This week has been a challenging week as we continue to work with schools with SMARTcurriculum®️. There is no doubt that there are some real concerns about the level of funding available for the education of our children, but again I find myself analysing individual schools where there is little real understanding of the structural implications of the curriculum model they are operating by those making decisions. Even though the examples below are secondary schools, the similar applies to Primary phase with slightly different structures.
By way of example, an 8 form entry (240 pupil) secondary school with a small sixth form, some 90 learners across the two years spoke to me this week. In Year 7 the curriculum model allowed for 11 groups across a normal national curriculum subject design. The school was struggling to balance their budget so I talked through the decisions they had made, to work up a strategy to move forward with.
The additional 3 classes in Year 7 was where we began. Taking into account the average teacher allocation for the school was lower than normal and a contact ratio well below 70% these factor s make this a challenging situation. The number of teachers required to teach these 3 extra classes is 1.4 per group, so require 4.2 teachers. The average salary For the school is £52,000 so with on costs the total would be in the order of £275,000 to fund these extra classes.
There are a number of implications these leadership teams are grappling with:
- The area of the country is struggling for quality teachers. So there is a real challenge in designing a curriculum knowing that it is likely that a percentage of the curriculum will be delivered by staff who are likely not to be employed, or at best will be agency staff who are more than likely to be more expensive in the long run and will further destabilise the school as their commitment to ‘the cause’ is not what you want it to be
- The pressure that this puts on the whole school is finically huge. Consider if this is a model that is replicated across the whole curriculum design, we are now talking over £1m.
- Where this is not a pattern across the school what is created is an uncomfortable rhythm to learning, some year groups with larger groups and others with small groups.
- The school is struggling to project a balanced budget and to see how to resource the school. Pressure on the quality of experience that the learners are getting is commented on regularly by many stakeholders. Texts need refreshing, white boards and TVs are getting tired and staff resources are in short supply, computer systems are getting dated and need a refresh.
Any school leader will know that the quality of the education provision is improved as investment in the real resources that matter is possible. So I ask the question- why not look at the way the school is put together to ensure the best spending framework?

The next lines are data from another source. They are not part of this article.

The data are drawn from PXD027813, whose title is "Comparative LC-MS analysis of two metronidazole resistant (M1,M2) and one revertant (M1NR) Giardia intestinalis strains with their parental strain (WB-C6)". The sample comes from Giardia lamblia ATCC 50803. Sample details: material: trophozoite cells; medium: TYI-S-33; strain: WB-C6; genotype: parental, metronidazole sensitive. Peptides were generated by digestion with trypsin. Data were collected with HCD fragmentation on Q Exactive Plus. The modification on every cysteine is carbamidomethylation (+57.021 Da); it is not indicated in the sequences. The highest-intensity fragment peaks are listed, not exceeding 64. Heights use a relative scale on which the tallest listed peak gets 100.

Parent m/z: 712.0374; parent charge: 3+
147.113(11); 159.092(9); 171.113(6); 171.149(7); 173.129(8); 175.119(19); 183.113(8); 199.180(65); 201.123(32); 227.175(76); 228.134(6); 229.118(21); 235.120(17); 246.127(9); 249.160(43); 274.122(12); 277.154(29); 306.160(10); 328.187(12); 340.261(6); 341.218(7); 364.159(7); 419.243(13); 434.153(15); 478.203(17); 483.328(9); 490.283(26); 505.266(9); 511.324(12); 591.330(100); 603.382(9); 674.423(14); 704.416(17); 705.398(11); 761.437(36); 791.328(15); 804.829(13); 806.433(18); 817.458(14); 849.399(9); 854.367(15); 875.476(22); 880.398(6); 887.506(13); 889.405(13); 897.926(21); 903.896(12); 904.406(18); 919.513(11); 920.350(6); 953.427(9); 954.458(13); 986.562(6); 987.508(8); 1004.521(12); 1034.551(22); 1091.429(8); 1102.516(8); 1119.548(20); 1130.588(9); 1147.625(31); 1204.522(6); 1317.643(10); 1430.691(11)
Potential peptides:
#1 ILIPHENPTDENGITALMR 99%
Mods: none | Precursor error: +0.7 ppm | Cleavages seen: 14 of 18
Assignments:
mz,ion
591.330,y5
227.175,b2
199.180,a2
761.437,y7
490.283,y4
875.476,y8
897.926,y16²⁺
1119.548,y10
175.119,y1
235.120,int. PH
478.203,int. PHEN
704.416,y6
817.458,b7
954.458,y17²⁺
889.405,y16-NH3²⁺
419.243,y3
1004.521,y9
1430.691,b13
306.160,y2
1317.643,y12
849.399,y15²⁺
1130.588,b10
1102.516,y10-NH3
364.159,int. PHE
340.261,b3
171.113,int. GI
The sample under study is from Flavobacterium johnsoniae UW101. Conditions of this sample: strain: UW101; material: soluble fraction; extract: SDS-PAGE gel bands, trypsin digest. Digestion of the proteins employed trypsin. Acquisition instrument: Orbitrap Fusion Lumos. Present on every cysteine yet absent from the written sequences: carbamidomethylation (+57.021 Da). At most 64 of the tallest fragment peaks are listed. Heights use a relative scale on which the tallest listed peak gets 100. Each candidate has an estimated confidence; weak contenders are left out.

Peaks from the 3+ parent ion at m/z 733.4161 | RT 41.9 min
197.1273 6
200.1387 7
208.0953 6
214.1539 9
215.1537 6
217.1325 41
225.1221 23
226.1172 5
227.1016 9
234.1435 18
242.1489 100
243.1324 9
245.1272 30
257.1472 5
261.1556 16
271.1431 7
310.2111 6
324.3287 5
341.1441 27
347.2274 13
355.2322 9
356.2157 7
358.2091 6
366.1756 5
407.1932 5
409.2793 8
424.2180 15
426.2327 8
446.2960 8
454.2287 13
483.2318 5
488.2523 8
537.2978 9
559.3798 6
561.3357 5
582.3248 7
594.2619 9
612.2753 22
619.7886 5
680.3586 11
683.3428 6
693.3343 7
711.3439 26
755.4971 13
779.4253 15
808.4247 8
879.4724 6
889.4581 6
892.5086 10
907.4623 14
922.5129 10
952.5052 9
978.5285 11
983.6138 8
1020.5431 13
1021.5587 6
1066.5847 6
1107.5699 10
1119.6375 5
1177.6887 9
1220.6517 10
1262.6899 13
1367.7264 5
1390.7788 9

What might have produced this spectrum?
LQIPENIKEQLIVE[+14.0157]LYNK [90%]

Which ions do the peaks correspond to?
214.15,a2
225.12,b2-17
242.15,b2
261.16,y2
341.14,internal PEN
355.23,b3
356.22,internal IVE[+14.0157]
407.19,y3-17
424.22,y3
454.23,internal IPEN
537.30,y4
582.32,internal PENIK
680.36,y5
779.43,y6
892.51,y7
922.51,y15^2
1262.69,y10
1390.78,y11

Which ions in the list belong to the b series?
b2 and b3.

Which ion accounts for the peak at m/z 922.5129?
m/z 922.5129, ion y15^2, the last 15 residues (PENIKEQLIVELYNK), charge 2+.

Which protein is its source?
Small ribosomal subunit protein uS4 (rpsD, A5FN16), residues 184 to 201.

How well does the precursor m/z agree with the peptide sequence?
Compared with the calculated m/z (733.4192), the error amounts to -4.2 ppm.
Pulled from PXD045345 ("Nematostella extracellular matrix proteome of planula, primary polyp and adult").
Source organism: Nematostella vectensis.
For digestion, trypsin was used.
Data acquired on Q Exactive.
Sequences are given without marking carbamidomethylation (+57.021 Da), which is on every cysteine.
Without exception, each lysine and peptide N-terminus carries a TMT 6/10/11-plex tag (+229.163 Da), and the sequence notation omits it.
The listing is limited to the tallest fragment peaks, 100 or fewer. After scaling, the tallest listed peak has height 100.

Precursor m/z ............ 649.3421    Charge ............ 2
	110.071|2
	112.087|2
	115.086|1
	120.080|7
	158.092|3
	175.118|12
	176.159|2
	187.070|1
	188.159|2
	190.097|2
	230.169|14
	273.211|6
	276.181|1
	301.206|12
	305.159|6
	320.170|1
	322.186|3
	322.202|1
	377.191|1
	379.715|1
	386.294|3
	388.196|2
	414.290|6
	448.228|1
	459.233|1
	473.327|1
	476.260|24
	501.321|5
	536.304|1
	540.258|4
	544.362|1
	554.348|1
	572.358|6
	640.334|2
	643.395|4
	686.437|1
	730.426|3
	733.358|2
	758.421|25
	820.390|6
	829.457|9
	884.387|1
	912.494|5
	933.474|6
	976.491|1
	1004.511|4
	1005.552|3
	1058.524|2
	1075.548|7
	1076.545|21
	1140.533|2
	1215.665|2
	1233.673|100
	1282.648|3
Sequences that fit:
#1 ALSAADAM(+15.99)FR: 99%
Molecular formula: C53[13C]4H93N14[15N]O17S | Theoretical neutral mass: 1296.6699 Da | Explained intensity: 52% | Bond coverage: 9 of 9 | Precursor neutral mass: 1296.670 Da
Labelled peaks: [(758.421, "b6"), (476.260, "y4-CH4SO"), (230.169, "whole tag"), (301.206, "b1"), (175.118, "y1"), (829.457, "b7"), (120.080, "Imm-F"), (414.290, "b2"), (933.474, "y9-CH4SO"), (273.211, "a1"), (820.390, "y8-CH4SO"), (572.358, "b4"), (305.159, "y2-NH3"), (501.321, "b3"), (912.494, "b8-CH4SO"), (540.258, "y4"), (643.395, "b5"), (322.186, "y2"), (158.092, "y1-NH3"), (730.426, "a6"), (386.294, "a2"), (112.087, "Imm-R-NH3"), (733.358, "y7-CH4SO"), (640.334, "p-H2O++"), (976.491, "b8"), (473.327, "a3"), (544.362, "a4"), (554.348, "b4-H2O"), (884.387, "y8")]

The following day I had a conversation with another school leader who described that they had been actively reducing class sizes over a period of time, thus increasing the curriculum build size. However, in analysing results over time, had found no discernible improvement in outcomes and they are now struggling to find the quality of staff to fulfil the structures designed but are now unable to invest in new resources and with maximum pressure on the budget to afford the staffing is a constant concern.
So here I find myself moving against to flow, and unapologetically. Where many are demanding the government release more funding for education I find myself asking how we are spending now and whether is it real value for money. Analysing the financial benchmark site I would suggest, particularly in the secondary phase, over 50% of schools are running curriculum that is larger than the pupil population warrants.
Just consider this, if 50% of schools over-size their curriculum then this will generate the need to employ more teachers than the centrally calculated workforce projections would allow and so thus there are less to go around. Keeping curriculum size under control would help the national position in securing well qualified teaching staff who will stay in the profession. And to note we are not talking about the extremes suggested in the press today with classes of 60, breaking the law in early years.
Broadclyst school in Devon has a specially built classroom where 67 children are taught simultaneously. Though unions say such class sizes are detrimental to learning, the school’s head teacher insists pupils are offered an “excellent education.” Jim Wileman
I know this is not popular stuff and why it appears I flow in a different direction to the current narrative. Many will argue that all this is penny pinching and increasing the pressure on teachers. You might gather that I do not agree and we have repeated shown that it becomes unsustainable to add the curriculum time these structures produce. However, and more importantly, releasing the sort of funds illustrated above would mean a significant change in the futures of many children’s lives. The kind of value we are referring to in my analysis? A potential multiple £bn across the country, we could do incredible things with that sort of money, and the impact on the shortage of teaching staff would be significant too.
Throughout my career I have found the direction of flow different from my own, and have worked with some brilliant colleagues with whom I have managed to find synergy and significant impact. Whatever your view, it is worth considering the impact of a new look at how we calculate curriculum modelling and staffing structures. I may be flowing in a different direction but the potential of a change is too important not to dip your toe in and see whether the other direction leads to a different destination.
Contact me at firstname.lastname@example.org if you think its worth a look.